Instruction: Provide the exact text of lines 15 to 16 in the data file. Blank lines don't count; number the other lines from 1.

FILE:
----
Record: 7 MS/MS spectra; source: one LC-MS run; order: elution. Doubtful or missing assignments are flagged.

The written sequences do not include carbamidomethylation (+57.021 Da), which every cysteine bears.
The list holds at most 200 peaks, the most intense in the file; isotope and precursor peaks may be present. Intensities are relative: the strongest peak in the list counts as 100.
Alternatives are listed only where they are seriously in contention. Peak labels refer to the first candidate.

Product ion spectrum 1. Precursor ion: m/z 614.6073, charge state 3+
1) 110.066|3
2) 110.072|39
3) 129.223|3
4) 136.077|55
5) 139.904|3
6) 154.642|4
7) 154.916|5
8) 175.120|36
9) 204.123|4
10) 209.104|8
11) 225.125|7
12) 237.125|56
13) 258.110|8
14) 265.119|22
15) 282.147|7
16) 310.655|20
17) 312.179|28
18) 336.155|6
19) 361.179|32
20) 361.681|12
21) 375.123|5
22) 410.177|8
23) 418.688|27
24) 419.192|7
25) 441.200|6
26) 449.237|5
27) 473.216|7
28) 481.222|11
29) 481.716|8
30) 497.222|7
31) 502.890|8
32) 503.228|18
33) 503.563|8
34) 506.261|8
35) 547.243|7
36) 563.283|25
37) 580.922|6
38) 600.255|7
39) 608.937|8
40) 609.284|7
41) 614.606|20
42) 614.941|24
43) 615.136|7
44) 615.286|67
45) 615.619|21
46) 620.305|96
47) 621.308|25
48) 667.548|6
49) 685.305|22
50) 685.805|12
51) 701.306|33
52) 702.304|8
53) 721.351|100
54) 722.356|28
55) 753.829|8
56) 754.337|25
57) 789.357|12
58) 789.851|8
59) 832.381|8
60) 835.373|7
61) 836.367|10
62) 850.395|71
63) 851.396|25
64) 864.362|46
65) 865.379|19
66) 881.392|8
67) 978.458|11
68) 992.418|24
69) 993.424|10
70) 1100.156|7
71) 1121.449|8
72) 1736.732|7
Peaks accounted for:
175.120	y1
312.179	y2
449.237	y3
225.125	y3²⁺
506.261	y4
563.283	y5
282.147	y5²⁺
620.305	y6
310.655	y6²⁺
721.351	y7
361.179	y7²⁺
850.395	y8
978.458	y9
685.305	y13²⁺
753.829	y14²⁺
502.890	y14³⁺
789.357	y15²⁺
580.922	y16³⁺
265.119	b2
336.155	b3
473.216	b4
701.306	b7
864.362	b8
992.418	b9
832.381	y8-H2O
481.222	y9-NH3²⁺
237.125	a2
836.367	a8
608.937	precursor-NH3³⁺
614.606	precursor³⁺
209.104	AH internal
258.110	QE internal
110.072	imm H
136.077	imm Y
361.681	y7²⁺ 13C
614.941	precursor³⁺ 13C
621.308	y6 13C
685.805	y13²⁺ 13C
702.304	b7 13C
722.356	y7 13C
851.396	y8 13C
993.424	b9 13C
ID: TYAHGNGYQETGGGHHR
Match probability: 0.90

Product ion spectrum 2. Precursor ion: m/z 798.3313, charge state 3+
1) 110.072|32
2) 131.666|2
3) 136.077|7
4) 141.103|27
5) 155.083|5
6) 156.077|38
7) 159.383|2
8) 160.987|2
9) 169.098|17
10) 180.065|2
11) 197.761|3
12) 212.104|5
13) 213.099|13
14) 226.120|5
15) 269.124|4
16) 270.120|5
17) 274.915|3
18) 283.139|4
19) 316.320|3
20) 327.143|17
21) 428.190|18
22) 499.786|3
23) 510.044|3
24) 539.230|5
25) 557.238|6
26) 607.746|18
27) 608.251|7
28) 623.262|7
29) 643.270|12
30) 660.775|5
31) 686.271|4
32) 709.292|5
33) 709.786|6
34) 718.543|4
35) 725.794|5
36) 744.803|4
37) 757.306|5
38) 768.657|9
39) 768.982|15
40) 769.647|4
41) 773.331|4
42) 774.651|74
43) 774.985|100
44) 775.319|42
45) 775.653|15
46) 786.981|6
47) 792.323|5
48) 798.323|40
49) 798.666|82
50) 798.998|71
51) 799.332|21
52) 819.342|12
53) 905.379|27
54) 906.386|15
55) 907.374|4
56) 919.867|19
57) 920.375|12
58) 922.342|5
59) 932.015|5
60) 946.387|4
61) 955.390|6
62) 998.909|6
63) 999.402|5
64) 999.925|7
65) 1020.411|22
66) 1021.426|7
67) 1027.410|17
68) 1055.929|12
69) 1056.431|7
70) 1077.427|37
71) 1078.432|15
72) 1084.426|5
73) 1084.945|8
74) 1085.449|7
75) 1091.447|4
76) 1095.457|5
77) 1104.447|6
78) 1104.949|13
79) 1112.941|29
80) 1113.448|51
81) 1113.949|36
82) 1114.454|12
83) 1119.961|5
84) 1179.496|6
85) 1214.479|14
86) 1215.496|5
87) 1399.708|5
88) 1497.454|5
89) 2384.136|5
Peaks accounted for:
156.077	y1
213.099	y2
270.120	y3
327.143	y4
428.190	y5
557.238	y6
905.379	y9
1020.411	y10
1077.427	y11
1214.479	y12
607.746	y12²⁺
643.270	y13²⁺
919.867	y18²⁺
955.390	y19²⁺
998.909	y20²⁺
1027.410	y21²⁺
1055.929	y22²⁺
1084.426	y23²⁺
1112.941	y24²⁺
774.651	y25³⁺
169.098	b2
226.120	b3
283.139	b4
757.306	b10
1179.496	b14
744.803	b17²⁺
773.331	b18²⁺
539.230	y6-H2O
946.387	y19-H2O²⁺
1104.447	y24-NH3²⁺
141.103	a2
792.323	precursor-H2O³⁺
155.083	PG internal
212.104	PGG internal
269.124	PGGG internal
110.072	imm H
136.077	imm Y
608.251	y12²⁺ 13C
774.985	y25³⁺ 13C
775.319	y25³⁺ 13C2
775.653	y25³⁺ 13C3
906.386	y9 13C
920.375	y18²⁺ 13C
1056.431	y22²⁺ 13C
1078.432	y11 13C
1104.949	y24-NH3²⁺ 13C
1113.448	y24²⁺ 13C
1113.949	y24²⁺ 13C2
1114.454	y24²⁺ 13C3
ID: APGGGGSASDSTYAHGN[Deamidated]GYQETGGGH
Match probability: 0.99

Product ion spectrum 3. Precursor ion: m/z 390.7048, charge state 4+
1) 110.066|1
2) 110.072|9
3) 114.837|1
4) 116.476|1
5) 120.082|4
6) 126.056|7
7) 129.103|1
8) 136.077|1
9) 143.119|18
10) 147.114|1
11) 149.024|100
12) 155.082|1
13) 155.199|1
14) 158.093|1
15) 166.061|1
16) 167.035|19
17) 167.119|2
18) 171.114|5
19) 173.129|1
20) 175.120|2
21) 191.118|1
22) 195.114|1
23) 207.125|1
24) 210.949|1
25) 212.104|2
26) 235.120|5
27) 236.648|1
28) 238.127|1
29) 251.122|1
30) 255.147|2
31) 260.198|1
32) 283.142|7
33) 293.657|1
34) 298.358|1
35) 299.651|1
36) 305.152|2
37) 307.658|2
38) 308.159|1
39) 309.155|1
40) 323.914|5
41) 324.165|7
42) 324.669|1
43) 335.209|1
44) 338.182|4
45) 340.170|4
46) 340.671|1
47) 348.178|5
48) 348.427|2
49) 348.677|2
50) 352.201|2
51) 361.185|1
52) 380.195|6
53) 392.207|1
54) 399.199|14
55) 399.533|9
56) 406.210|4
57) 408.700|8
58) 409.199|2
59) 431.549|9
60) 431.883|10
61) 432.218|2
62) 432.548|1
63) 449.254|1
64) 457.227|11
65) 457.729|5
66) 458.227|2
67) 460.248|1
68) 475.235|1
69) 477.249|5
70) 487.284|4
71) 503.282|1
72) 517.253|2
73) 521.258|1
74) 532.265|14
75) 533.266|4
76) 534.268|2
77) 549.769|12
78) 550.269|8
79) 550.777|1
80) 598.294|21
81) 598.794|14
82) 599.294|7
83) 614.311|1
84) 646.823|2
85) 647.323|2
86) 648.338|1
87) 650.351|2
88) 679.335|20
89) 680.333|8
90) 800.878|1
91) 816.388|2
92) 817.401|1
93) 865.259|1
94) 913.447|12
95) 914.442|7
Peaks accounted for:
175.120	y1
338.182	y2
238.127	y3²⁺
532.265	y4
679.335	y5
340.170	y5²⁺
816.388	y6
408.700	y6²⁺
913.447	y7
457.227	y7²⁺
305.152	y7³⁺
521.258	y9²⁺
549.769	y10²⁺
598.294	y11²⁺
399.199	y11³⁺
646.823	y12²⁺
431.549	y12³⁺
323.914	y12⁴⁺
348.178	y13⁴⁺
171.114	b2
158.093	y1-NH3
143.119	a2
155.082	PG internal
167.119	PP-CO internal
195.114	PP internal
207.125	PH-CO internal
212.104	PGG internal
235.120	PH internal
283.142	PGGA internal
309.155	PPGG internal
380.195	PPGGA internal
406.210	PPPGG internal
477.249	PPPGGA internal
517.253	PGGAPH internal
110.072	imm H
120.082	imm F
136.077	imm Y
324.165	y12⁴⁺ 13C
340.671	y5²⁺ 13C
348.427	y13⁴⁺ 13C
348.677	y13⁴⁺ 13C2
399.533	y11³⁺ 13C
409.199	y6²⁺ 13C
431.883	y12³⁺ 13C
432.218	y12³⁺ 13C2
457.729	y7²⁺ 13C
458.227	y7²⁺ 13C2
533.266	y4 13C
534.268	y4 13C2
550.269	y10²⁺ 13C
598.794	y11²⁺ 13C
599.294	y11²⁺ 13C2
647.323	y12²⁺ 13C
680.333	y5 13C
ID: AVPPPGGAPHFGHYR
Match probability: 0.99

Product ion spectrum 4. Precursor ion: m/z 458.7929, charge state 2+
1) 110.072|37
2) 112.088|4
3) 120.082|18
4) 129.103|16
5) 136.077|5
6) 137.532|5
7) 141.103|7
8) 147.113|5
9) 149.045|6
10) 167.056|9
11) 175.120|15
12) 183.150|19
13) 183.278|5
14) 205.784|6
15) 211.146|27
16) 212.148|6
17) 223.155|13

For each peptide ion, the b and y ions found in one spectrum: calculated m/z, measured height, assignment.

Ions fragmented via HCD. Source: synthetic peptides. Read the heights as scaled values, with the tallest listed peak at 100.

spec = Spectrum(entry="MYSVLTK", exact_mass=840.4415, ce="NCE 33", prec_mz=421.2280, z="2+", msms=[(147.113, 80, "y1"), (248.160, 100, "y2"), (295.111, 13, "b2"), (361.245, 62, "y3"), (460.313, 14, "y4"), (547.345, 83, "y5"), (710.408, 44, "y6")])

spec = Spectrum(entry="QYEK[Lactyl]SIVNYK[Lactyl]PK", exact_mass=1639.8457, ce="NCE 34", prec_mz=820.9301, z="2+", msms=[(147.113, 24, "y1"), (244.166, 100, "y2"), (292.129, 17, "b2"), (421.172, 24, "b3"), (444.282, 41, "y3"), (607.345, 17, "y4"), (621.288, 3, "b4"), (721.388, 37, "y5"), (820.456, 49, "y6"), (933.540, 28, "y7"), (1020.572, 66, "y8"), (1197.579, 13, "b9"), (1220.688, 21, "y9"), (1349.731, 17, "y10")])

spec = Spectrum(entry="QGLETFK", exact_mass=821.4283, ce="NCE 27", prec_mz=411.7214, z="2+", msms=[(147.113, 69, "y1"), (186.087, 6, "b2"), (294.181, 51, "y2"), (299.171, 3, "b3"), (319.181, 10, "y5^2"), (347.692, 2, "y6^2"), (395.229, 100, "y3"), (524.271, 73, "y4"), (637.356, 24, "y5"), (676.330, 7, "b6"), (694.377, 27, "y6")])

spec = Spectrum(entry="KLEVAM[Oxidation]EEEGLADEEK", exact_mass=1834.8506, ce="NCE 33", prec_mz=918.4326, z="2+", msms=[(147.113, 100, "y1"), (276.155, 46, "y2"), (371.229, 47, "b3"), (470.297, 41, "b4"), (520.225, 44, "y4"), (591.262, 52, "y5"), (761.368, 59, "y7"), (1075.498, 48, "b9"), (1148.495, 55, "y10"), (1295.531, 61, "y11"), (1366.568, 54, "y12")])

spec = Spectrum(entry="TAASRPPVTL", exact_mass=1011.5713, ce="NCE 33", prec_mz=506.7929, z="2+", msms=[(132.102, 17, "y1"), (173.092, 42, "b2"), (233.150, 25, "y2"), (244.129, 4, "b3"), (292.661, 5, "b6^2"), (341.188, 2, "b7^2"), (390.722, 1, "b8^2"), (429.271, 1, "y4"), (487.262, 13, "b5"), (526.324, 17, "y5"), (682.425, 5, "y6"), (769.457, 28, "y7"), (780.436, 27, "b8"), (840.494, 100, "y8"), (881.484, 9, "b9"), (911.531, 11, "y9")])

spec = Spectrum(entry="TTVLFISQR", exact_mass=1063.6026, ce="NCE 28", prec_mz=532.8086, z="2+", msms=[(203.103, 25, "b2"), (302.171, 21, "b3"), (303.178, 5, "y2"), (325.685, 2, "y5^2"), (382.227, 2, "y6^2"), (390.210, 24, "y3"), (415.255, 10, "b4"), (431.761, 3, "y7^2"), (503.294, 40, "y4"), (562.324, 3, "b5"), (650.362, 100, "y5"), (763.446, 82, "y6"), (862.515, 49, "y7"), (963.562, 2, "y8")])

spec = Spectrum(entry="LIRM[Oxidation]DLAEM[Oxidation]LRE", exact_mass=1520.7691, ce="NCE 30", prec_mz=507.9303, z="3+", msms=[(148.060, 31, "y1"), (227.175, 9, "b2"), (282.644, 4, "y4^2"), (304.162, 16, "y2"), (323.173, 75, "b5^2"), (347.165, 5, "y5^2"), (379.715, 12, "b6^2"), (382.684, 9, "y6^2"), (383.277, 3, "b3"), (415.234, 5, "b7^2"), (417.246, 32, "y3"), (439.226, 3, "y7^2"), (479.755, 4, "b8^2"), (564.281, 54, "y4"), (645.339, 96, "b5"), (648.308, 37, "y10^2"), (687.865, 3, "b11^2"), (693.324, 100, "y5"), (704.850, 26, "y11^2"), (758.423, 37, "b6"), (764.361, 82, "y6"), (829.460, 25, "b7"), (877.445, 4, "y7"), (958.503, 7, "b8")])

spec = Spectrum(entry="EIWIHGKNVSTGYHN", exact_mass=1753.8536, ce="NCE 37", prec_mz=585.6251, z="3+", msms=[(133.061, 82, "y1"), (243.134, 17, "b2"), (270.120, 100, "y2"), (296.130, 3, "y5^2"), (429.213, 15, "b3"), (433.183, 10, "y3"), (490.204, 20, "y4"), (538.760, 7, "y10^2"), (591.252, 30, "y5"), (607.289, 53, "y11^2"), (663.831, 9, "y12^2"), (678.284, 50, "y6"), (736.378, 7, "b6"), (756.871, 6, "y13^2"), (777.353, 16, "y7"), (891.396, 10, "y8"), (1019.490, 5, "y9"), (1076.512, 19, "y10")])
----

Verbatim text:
10) 209.104|8
11) 225.125|7